V’s New Music Roundup: Tove Lo, blink-182, and more

Here are some of the biggest and best music releases of the week.

Friday has rolled back around, which means there’s new music ashore. It’s a big week for the long-form project, with new albums from Tove Lo, The 1975, Noah Kahan, Lil Baby, and more. Plus, some fantastic live recordings from MUNA and Florence and the Machine. 

Let’s get into this week’s best releases: 

“Homesick” by Noah Kahan

Image courtesy of Mercury Records/Republic Records

Noah Kahan’s new album “Stick Season” proves that the neo-folk revival is coming. A contemporary of bands like Mumford and Sons and The Lumineers, Kahan infuses this woodsy rock sound with some gutting heartfelt emotion. For a shallower entry point listen to “Homesick,” but the whole album deserves your attention.


“Wintering” by The 1975

Image courtesy of Dirty Hit

Masters of that woozy pop sound, The 1975 have struck gold once again with their new album “Being Funny In A Foreign Language.” The music is remarkably fuzzy, feeling wholly comforting in its mellow sounds. Check out “Wintering” for some quaint storytelling that’ll make you look closer at the small joys in your own life. 


“Suburbia” by Tove Lo

Image courtesy of Pretty Swede Records

Were you expecting a mainstream pop song about suburban living? Tove Lo once again reinvents the mold, singing over a dance-pop beat about how she “can’t be no Stepford Wife.” The joyous irony of Tove Lo is how she combines present social dilemmas with raucous pop beats. “Suburbia,” as well as much of her new album “Dirt Femme,” is a prime example of that ingenuity. 


“Russian Roulette” by Lil Baby

Image courtesy of Quality Control Music

Prolific rapper Lil Baby proves his sheer skill on his new album “It’s Only Me.” This is his spotlight, his moment. The album isn’t overloaded with features or gimmicks; no, it’s a complete showcase of Lil Baby and his talents. It’s utterly refreshing to pull back and have some unadorned rap verses, ones that empower the basic talents of the artist. 


“August – Recorded at Electric Lady Studios” by MUNA

Image courtesy of Saddest Factory Records

A crossover made in heaven: MUNA and Taylor Swift. MUNA’s live cover of Taylor Swift’s “August” is ethereal, lifted, and raw. Everything you’d ever want in MUNA record, plus the stunning lyricism of Taylor Swift. What a way to celebrate one week till “Midnights.”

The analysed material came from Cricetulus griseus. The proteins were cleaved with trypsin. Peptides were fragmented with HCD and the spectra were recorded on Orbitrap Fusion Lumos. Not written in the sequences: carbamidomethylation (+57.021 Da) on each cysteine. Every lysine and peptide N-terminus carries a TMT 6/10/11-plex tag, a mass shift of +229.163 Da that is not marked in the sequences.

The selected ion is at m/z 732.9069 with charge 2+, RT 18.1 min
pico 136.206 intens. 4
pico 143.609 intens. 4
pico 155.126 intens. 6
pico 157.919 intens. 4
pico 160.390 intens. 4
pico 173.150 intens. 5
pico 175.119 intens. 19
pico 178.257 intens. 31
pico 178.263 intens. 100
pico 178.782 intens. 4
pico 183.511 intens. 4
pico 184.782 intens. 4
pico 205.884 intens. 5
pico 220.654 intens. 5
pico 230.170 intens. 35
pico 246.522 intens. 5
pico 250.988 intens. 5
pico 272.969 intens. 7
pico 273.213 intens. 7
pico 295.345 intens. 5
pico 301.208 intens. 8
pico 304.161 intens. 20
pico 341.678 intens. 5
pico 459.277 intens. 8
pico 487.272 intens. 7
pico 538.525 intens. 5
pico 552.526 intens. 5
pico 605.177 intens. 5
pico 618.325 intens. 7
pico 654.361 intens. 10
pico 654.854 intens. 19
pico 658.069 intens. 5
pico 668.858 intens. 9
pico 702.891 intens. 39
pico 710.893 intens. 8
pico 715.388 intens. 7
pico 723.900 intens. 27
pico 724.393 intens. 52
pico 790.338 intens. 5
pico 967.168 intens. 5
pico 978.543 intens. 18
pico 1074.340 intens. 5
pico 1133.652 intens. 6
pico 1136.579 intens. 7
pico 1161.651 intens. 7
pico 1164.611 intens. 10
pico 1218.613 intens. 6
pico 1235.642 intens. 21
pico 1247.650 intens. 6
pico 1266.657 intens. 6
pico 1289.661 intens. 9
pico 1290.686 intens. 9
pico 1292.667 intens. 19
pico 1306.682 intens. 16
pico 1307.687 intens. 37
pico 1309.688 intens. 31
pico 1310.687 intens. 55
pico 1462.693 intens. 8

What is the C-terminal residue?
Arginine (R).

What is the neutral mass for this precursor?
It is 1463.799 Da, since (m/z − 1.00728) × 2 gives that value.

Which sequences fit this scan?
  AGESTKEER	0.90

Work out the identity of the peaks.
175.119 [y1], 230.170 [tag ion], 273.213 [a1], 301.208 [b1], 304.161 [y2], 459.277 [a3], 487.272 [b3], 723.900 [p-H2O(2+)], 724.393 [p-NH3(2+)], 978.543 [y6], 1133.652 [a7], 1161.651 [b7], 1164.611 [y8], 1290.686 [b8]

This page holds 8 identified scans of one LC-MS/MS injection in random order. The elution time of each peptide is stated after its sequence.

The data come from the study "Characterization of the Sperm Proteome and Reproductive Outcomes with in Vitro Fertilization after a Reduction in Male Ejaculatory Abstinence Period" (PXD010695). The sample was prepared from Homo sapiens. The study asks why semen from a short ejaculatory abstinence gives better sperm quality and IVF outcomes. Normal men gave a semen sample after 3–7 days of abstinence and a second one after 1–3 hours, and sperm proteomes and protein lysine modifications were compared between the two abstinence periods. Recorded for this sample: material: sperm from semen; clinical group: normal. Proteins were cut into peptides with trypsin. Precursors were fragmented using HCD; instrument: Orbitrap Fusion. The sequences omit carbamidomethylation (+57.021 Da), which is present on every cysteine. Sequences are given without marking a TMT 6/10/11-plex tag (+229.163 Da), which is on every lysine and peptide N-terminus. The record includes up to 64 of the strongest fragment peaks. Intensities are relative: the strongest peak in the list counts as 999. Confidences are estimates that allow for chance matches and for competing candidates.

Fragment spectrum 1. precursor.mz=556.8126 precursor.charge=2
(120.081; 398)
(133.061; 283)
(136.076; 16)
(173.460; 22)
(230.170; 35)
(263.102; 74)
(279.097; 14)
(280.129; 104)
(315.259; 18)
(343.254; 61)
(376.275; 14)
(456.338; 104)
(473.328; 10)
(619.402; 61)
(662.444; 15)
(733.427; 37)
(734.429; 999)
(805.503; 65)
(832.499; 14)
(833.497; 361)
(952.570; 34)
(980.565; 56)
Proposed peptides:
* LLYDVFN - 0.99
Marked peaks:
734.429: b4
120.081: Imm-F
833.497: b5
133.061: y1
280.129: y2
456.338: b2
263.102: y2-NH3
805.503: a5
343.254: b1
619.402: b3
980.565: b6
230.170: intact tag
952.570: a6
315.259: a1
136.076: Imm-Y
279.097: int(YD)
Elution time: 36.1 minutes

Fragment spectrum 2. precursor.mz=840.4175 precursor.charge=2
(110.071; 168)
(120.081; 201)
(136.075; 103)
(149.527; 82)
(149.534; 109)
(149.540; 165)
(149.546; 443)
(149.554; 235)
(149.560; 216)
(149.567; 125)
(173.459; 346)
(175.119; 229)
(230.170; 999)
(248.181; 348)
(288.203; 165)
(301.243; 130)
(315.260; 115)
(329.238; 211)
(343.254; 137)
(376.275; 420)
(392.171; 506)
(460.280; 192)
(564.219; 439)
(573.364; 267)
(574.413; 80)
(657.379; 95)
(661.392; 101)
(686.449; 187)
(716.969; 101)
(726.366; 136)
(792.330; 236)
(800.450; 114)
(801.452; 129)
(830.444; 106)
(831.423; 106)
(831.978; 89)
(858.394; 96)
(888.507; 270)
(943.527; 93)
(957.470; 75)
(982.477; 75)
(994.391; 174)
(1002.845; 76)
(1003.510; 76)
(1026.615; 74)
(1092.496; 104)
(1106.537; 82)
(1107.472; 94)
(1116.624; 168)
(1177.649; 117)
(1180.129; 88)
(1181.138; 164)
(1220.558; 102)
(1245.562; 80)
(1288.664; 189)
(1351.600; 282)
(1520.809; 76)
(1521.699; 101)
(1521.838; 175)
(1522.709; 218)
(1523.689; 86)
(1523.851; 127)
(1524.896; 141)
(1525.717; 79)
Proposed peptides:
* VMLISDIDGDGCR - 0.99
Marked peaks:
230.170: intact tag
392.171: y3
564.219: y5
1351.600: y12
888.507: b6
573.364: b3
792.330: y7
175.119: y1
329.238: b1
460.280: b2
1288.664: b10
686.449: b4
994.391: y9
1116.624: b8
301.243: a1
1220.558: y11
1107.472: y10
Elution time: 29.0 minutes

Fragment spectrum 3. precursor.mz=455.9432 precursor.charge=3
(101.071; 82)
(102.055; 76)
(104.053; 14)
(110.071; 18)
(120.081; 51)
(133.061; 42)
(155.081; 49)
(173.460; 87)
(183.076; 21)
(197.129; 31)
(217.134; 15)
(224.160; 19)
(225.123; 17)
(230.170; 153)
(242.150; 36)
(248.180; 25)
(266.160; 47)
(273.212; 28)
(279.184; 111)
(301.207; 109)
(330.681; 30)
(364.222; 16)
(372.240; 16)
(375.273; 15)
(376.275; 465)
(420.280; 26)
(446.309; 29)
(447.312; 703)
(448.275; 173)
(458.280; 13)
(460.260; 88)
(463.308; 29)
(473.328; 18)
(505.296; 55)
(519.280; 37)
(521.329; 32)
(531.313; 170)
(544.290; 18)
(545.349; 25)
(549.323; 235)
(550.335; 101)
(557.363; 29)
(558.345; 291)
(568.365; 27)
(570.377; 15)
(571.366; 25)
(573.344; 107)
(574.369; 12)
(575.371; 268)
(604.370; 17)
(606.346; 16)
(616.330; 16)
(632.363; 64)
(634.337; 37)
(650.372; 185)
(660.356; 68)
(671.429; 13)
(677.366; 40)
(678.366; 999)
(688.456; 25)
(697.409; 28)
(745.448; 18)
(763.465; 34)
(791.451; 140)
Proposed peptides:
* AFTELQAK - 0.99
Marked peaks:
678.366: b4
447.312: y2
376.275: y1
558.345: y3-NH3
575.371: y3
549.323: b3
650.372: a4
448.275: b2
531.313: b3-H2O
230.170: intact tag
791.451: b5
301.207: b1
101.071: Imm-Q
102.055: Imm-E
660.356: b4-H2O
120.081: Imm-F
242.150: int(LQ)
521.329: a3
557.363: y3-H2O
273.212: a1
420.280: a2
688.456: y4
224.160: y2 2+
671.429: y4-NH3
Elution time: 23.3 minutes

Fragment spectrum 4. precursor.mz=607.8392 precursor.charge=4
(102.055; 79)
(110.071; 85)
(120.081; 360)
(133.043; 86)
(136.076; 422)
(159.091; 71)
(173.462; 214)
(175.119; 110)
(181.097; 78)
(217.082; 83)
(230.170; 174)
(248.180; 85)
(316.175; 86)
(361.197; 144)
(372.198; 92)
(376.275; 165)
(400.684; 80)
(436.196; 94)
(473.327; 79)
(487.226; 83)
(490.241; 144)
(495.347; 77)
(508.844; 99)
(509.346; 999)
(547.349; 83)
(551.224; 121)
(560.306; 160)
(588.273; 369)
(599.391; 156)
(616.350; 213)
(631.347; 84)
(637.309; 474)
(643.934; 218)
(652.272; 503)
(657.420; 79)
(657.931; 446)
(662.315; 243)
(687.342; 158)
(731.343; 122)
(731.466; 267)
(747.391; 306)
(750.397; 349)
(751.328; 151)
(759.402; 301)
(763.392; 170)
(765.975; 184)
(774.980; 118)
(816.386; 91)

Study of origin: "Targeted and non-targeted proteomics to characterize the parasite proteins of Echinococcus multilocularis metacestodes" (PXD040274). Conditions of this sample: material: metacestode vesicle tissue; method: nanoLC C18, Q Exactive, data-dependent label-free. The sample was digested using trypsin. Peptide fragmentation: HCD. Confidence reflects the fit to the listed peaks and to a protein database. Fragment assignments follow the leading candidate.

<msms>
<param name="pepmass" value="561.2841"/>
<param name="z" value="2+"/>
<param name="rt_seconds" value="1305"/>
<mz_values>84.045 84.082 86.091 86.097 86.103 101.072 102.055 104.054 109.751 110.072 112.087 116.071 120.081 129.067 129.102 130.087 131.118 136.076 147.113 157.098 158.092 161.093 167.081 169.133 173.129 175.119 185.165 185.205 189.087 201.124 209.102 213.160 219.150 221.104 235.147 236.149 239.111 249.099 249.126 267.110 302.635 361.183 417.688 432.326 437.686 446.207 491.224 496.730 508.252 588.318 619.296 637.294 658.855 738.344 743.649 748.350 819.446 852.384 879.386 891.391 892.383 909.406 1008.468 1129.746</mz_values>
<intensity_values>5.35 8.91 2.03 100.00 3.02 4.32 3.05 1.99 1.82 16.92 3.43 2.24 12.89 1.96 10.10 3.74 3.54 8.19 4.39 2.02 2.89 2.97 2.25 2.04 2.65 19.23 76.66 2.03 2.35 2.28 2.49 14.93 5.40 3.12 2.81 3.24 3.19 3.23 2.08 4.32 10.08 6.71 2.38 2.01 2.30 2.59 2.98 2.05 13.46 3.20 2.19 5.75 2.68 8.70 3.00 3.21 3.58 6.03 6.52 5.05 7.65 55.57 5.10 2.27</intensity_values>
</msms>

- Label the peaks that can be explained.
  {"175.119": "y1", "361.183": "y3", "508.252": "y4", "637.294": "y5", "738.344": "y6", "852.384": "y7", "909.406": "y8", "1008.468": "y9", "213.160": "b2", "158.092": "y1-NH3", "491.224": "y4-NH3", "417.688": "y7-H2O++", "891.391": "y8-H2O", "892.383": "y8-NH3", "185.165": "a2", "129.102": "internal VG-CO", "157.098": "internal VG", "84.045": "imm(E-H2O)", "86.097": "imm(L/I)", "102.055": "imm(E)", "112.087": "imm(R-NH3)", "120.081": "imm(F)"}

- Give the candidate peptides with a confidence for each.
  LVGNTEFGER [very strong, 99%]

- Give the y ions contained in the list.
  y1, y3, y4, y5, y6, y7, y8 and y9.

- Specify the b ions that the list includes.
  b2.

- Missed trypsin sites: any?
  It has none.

Rae by Ashe

Ashe’s highly anticipated sophomore album Rae, is finally here. With fourteen fresh tracks, the California-based musician ushers a new era–characterized by unapologetic confidence and unseen intimacy. “Since my debut is called Ashlyn and Rae is my middle name, it seemed like the only name for my sophomore album,” the artist says in a press release. “I’ve inevitably created a trilogy. Rae reminds me of California sunshine, but it also has a Western grit.” The new album also features a collaboration with the artist’s hero, Diane Keaton, in “Love is Letting Go,” a song that will go down in the books.

“EDGING” by blink-182

Image courtesy of Viking Wizard Eyes

Now this one’s a little silly. Sure, “EDGING” screams of that whiny punk pop that only could’ve been made in the Y2K era. But isn’t that what you want from a complete blink-182 reunion? A callback to that ringing nostalgia? “EDGING” isn’t a sonically brilliant piece, but it sure is fun.  

“Whatever Fits Together” by Skullcrusher

Helen Ballentine, better known to some as Skullcrusher, releases an emotionally-charged ballad that draws inspiration from her past. “Whatever Fits Together,” part of her highly anticipated debut album, Quiet The Room sees the artist at her most intimate–sharing tales of her childhood and hometown. In describing the song’s impetus, Ballentine says, “I wrote “Whatever Fits Together” while reflecting on my past and wondering how I might begin to explain it to someone. As I looked back, I saw my life in pieces: some moments blacked out, some extremely vivid, some leading nowhere. Through the song, I attempt to piece it together in some non-linear form and accept my disparate story.”

“Last 2 On Earth” by Plains (Waxahatchee and Jess Williamson)

Image courtesy of Anti

Something for the country fans! Combining forces for their new album “I Walked With You A Ways” is Waxahatchee and Jess Williamson, coming together to form their new band Plains. Twanging harmonies and an almost bluegrass sound remind us all that country need not be all about tailgating and denim jeans. Listen to Plains to fill that Dolly Parton craving. 


“SHE SAID HE SAID SHE SAID” by Joshua Bassett

Image courtesy of Warner Records

Just weeks after the release of his EP “Sad Songs for a Hotel Room,” Joshua Bassett returns with a new single of heartbreak and loss. This time, though, it’s not a mellow, acoustic response to that heartache. Laid over a suave synth beat. “HE SAID SHE SAID HE SAID” responds to that pain with anger and release. 


“ONE OF US” by Betty Who

Image courtesy of Betty Who Productions

Sometimes we want some plain old dance-pop! Betty Who seems best set to feel this need, releasing music that smacks of electronic drum fills and guitar riffs. Maybe Betty Who’s new album isn’t meant for the club, but it’s perfect for the pregame. 


“Morning Elvis – Live At Madison Square Garden” by Florence and the Machine

Image courtesy of Universal Music

The symbolic nature of this song is frankly enormous. “Morning Elvis,” first released on Florence and the Machine’s album “Dance Fever,” is all about the sense of sadness and loss that comes with the inability to perform during the pandemic. Florence croons away, “if I make it to the stage / I’ll show you what it means / To be spared.” For this live recording, she’s made it to the stage. The song itself embodies the fulfillment of that need. How beautiful. 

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